Since 1982 I've written a newsletter, Running Commentary. A new issue appears here each week, and material is archived.
Wed, 25 Sep 2013 07:16:13 -0400
Feel Real(This piece is for my book-in-progress titled See How We Run: Best Writings from 25 Years of Running Commentary. I am posting an excerpt here each Friday. The one from October 1982 came soon after my daughter Leslie was born with multiple handicaps. She would soon need life-saving heart surgery.)
We live in the Age of the Marathoner, and we’re now moving into a new era in which merely surviving the long race is not enough. The idea is growing that a “real runner” must run that far, fast. If you don’t, you feel diminished.
You should know better. You don’t have to run far, fast to qualify as “real.” You only need to meet certain qualifying standards – not all but most of these 10 that aren’t measured by training distance or race pace:
1. You are a viewer as well as a doer. Your own running is very important to you, but self-interest doesn’t blind you to the fact that lots of people run better. You can be amused, entertained, educated and inspired by them without feeling intimidated.
2. Rating highest on your hero scale are those runners who make the most from the least and those who persist. You think quite highly of 1968 Olympic marathoner Ron Daws, who probably started with less talent than any Olympian ever has. You think the world of Doris Brown Heritage, a pioneer of women’s running who keeps putting more back into the sport as a coach and official than she ever took out as an athlete.
3. You know that this sport has a rich history. You know the names of people who stopped running before you started. You feel like a friend to runners across the country and around the world you have never seen and will never meet. You know, and take pleasure in knowing, that this sport is much bigger than you are – and that the only way you can remain a true part of it is to keep running and reading.
4. You are known as a real runner by the trivia you carry. You can tell who missed medals by one place in the 1972 and 1976 Olympics Marathons. You know that the two famous John Kelleys of Boston are unrelated. You know that Kathrine Switzer only puts one e in her first name. To paraphrase Eugene McCarthy’s observation on politicians, you are smart enough to know these details and dumb enough to think they’re important.
5. You’re even better acquainted with your own racing statistics, humble as they may be. You have earned them with your own sweat and will never forget a second of them. You can list from memory your 10 best races and 10 worst. You are brutally honest with numbers, even when they hurt, because a real runner never lies about times.
6. You run for the sake of running. Good health and fitness are important to you. So is racing. But those are by-products of the real thing, which is your everyday run. You know the physical benefits of running, but you would keep at it even if a government agency suddenly decreed, “Running is hazardous to your health.” You know the value of racing, but would keep running if all public officials suddenly decided that road events were a public nuisance and had them banned.
7. You don’t qualify as a real runner until you earn your battle scars. You don’t truly know what running means to you until you have lost it for a while through injury or illness. You come out the other side of those problems knowing what really is important – which is not necessarily being able to run fast or far, but being able to run at all.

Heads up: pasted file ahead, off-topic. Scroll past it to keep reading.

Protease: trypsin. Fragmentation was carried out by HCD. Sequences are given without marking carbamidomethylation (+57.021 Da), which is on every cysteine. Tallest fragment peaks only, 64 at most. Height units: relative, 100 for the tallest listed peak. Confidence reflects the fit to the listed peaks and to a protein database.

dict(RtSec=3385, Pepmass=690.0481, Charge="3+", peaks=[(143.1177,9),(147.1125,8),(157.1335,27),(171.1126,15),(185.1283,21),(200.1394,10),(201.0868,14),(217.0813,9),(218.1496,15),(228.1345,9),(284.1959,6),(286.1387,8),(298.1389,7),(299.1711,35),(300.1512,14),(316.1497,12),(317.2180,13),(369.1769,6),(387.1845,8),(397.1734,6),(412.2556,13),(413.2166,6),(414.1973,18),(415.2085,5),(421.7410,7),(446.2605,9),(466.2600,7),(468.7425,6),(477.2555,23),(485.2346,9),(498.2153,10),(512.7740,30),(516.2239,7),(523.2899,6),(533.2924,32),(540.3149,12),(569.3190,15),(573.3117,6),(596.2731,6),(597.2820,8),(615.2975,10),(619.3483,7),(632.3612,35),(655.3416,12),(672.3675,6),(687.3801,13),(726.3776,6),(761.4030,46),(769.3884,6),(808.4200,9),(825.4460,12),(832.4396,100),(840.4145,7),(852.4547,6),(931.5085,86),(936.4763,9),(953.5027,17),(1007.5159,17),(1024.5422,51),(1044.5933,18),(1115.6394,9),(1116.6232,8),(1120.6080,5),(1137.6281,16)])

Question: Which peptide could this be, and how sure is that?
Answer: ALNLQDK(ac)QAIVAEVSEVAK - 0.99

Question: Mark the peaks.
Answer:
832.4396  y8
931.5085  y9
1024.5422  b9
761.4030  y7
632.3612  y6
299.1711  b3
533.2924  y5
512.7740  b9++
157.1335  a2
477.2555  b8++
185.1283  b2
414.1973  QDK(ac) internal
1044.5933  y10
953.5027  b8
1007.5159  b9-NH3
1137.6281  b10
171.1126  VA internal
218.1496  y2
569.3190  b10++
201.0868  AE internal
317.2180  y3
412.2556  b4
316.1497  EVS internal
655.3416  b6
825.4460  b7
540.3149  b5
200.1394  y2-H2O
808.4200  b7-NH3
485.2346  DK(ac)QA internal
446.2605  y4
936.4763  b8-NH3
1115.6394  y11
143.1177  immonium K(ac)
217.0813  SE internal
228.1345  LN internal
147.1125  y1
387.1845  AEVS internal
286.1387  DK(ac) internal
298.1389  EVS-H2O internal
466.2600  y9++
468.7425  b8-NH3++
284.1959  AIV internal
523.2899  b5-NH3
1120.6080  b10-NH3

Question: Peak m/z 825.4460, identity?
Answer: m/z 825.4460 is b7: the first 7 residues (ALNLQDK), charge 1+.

8. Long-term goals define a real runner. You aren’t so worried about what you run in this week’s race as with being able to run again the day after. You look at your running life as if it were a marathon and one year as if it were a mile. You won’t do anything in one of those pieces that might threaten the whole.
9. You live your running. That isn’t to say you’re obsessed with it every waking moment or dream of it every night. But it’s part of you and everything you do. You may run less than one hour in 24, but you’re a runner all day long. You automatically sift all other obligations through the question, “What effect will this have on my running?”
10. You call yourself a “serious runner” even if you run for fun. You claim that “I began running a long time ago – before it was in” because you want to be known as a leader even when you appear to be trailing the crowd.
UPDATE FROM 2013
This piece ran during what we now know was the golden age of U.S. marathon racing. It began 10 years earlier with Frank Shorter’s victory at the Munich Olympics, continued with Bill Rodgers’ eight combined wins at Boston and New York City, then Alberto Salazar’s three straight New Yorks plus his “Duel in the Sun” with Dick Beardsley at Boston 1982. U.S. women came of age in the 1970s, when they were first to break 2:50 (Cheryl Bridges), 2:45 and 2:40 (both Jacqueline Hansen).
Boston 1983 was perhaps the brightest year of that golden age. Joan Benoit ran a world best, while American men went 1-2-3 and broke 2:20 en masse. These successes had all runners thinking they had to go fast to be “real.” We learned otherwise a decade later when the sport boomed a second time. Races grew much larger, while average times slowed and interest in the runners upfront, present and past, waned.
[Many books of mine, old and recent, are now available in three different formats: (1) in print from Amazon.com; (2) as e-books from Amazon.com and BarnesandNoble.com; (3) as PDFs for e-reader devices and apps, from Lulu.com. Just released was Joe’s Team. Other titles: Home Runs, Joe’s Journal, Learning to Walk, Long Run Solution, Long Slow Distance, Marathon Training, Run Right Now, Run Right Now Training Log (not an e-book), and Starting Lines, plus Rich Englehart’s book about me, Slow Joe (e-book only). The middle book of the memoir series, Going Far, is being serialized in Marathon & Beyond magazine.]